10

Let's say I have two lists list1 and list2 as:

list1 = [ 3, 4, 7 ]
list2 = [ 5, 2, 3, 5, 3, 4, 4, 9 ]

I want to find the count of the elements of list1 which are present in list2.

Expected output is 4 because 3 and 4 from list1 are appearing twice in list2. Hence, total count is as 4.

0
20

Use list comprehension and check if element exists

c =  len([i for i in list2 if i in list1 ])

Better one from @Jon i.e

c = sum(el in list1 for el in list2)

Output : 4

2
  • 5
    Why build a list here... while the check isn't effficient because of lists, you may as well write this as sum(el in list1 for el in list2) – Jon Clements Oct 21 '17 at 11:03
  • Hi, what if I want to know the count of each element in a list, as the results would be: [2, 2, 0] – Anis Boudieb Jul 27 '20 at 17:05
3

You may use sum(...) to achieve this with the generator expression as:

>>> list1 = [ 3, 4, 7 ]
>>> list2 = [ 5, 2, 3, 5, 3, 4, 4, 9 ]

#         v returns `True`/`False` and Python considers Boolean value as `0`/`1`
>>> sum(x in list1 for x in list2)
4 

As an alternative, you may also use Python's __contains__'s magic function to check whether element exists in the list and use filter(..) to filter out the elements in the list not satisfying the "in" condition. For example:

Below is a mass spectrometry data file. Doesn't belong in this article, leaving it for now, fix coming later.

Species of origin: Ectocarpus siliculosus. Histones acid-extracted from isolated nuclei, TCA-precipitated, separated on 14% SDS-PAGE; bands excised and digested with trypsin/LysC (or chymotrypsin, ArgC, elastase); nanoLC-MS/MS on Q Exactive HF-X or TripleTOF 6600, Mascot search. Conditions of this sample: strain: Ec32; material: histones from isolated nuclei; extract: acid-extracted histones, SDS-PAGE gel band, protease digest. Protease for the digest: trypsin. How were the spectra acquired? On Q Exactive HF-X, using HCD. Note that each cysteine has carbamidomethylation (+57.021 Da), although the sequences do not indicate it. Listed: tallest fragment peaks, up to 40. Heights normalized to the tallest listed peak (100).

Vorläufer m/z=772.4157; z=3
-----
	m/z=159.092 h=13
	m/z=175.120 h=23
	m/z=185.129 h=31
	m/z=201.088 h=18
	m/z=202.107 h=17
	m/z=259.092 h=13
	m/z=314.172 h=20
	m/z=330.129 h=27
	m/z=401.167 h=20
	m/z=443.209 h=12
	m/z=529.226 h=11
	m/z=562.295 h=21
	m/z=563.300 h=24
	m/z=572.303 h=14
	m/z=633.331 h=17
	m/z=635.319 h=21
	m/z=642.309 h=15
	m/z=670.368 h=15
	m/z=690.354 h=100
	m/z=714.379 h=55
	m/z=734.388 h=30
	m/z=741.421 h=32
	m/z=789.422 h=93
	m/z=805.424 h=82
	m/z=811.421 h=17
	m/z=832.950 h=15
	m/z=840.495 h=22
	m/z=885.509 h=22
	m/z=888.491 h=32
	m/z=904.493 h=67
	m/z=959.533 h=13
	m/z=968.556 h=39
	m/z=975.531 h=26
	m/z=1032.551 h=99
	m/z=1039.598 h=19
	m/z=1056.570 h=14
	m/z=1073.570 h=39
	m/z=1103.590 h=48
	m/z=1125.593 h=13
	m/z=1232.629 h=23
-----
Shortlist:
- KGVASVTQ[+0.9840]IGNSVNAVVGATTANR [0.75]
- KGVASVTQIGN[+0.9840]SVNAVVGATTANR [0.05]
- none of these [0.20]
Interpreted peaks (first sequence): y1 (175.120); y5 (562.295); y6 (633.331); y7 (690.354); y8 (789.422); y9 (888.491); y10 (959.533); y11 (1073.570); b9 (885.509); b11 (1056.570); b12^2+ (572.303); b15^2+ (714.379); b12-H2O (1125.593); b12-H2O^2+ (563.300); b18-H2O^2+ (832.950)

>>> len(list(filter(list1.__contains__, list2)))
4

# Here "filter(list(list1.__contains__, list2))" will return the 
# list as: [3, 3, 4, 4]

For more details about __contains__, read: What does __contains__ do, what can call __contains__ function?.

1
  • Nevermind that using dunder methods isn't great practice - this will only work on Python 2 – Jon Clements Oct 21 '17 at 11:02
2

You can iterate first list and add occurences of a given number to a sum using count method.

for number in list1: 
   s += list2.count(number);
1

You can use collections.Counter here, so a naive and rather ugly implementation first (mine).

list1 = [ 3, 4, 7 ]
list2 = [ 5, 2, 3, 5, 3, 4, 4, 9 ]
from collections import Counter
total = 0 
c = Counter(list2)
for i in list1: 
  if c[i]: 
    total += c[i]

This doesn't take into account what happens if you've got duplicates in the first list (HT Jon), and a much more elegant version of this would be:

counter = Counter(list2)
occurrences = sum(counter[v] for v in set(list1))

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